Watch the body cam video that's so damning a judge slammed Pennsylvania police as 'angry, hostile bullies'

Watch the body cam video that's so damning a judge slammed Pennsylvania police as 'angry, hostile bullies'
Image via Screengrab.

After Allentown, Pennsylvania, resident John Perez was acquitted of resisting arrest and disorderly conduct on Feb. 21, Lehigh County Judge Maria L. Dantos ripped the law enforcement apparatus of Allentown and the decision to pursue the case against the man. The Morning Call reports that Judge Dantos called the event “shameful,” and the police officers “hostile bullies.” She said Perez’s attempts to defend himself were legal as he clearly feared for his safety at the hands of the out-of-control officers.


On Sept. 8, 2018, the then 34-year-old Perez was punched, kicked, beaten and arrested by the police after coming down to talk to them about the language they were using to describe the community. According to the police, they had received a phone call about someone with a gun, but upon arriving around 1 AM, found people in the neighborhood uncooperative. Perez, who was listening to them bash the community, calling people “pussies” and “bitches,” came out front to tell the officers not to act like that. It was during this interaction that Perez was knocked down and then subsequently beaten.

He was charged with resisting arrest and disorderly conduct. Hours after this confrontation, a video of the incident went viral that showed Perez being violently shoved onto the floor, and then upon getting up, being swarmed by about half a dozen Allentown police officers, taking him to the ground, punching, and kicking him.

At the time, police said that Perez had come at the officers aggressively, with Officer Jose Lebron reporting that he had pushed Perez away from him in order to make “space.” The video, and subsequent reviews of the nine officers body cameras, shows pretty clearly that officers escalating a situation by violently shoving Perez off his feet and almost over the hood of a car would be a more accurate description.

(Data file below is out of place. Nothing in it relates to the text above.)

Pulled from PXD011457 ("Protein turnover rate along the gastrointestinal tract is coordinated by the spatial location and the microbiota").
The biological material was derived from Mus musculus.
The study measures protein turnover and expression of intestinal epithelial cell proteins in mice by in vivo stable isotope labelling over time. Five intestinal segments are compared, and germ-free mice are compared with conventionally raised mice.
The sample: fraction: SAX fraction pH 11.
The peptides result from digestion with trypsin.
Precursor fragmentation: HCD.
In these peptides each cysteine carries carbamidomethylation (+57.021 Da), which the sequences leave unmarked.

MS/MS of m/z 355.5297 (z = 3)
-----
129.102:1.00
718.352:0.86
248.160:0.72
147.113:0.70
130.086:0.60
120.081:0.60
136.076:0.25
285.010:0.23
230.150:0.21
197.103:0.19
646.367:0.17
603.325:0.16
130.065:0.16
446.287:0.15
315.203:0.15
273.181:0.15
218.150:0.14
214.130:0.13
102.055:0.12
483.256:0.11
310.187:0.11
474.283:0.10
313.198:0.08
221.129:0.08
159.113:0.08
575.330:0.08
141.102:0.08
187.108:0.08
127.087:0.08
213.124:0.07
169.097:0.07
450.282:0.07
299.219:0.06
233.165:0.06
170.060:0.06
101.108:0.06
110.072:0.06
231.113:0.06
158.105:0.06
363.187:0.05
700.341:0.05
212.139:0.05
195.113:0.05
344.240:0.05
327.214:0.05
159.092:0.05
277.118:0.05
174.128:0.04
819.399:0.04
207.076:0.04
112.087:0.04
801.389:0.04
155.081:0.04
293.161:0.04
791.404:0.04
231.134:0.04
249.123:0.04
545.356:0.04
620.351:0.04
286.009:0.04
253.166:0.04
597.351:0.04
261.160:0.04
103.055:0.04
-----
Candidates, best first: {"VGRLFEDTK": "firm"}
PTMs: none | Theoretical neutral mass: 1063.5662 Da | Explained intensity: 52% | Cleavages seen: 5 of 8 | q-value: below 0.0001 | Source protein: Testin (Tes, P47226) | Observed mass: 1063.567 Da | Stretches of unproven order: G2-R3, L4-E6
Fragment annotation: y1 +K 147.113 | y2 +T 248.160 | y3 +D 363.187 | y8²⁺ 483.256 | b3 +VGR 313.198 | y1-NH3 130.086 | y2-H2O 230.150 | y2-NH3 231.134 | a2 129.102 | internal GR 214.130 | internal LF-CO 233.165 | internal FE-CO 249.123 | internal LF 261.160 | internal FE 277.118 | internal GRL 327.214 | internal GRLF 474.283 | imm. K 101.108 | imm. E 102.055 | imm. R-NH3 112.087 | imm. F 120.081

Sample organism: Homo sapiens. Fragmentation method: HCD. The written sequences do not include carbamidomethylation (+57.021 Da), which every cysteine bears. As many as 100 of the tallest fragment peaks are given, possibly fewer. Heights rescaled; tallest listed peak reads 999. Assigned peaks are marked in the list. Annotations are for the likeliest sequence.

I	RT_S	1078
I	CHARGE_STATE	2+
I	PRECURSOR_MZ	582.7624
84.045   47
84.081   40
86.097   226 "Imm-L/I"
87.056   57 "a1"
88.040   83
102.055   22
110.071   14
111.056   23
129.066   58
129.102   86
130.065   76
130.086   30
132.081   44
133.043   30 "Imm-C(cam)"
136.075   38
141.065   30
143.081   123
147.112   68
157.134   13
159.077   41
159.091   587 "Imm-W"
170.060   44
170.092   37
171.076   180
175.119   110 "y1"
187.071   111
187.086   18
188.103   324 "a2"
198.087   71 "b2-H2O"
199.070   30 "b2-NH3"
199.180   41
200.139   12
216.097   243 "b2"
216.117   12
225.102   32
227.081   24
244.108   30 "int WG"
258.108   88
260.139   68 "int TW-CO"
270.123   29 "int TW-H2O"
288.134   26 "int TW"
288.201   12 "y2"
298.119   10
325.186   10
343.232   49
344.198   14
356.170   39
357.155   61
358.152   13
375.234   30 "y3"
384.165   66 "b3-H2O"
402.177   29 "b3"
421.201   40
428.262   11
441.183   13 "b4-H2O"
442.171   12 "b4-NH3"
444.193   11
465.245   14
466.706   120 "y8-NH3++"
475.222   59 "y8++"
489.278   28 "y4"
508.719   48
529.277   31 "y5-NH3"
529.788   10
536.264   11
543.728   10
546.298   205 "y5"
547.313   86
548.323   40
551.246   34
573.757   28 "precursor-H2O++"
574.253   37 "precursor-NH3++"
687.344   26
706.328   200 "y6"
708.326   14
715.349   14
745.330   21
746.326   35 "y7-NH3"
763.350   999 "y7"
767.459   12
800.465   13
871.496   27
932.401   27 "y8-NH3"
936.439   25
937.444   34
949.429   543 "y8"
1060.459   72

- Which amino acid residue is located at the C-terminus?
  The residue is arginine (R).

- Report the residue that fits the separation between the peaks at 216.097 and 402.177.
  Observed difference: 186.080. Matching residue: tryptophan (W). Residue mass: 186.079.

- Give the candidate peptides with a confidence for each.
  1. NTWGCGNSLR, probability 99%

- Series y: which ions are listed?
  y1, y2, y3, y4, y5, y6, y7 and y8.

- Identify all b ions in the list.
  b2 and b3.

Judge Dantos made it clear that everything about this case stunk. After reviewing audio from officers’ body camera footage, she explained that the nine police officers called to that street that night came into the community that they are sworn to protect and serve like ”hostile bullies.” She went directly at the officers and their disgraceful presentation during the case, calling out Lebron for breaking the law.

“You perjured yourselves. You escalated a situation without cause. Stand at this jury, laughing at the defense attorney, high-fiving in the hallway after testimony as if there were something, anything, to be proud of here. Cops smirking on the--You, Officer Lebron, shoved Mr. Perez because you were mad, period.” She went on to tell Lebron that Perez had done nothing to warrant what happened to him.

She did not save her condemnation for just the officers, having worked as a prosecutor in the same office for years before becoming a judge herself, saying “I was ashamed of the officers and their conduct and their words and actions and I was ashamed of the office I spent 17 years in that they would bring this prosecution.” Judge Dantos went so far as to call the officers a “disgusting blue line of four.”

Judge Dantos made it clear that the true failing of law enforcement here was their inability to treat the community they serve as a community they themselves are a part of. Considering that Allentown has had to pay out $1.7 million in excessive force lawsuits since 2015, supports Dantos’ assertion.

Perez says he had a cut on his head, bruises, and a dislocated shoulder. During the trial he admitted he told police he didn’t need medical attention at the time, but said he had refused because he was afraid. Something that the video below might explain. Perez was grateful to the court, telling Morning Call “The jurors made a good decision and the judge was the best. She knew what was right from wrong.”

Perez’s attorney, Robert E. Goldman, said that the "Police officers should have been disciplined for what they did. They beat him, they attacked him ... they took this before a jury hoping the jury would close their eyes and say it’s cops against a young Latino man, and therefore he’s guilty.”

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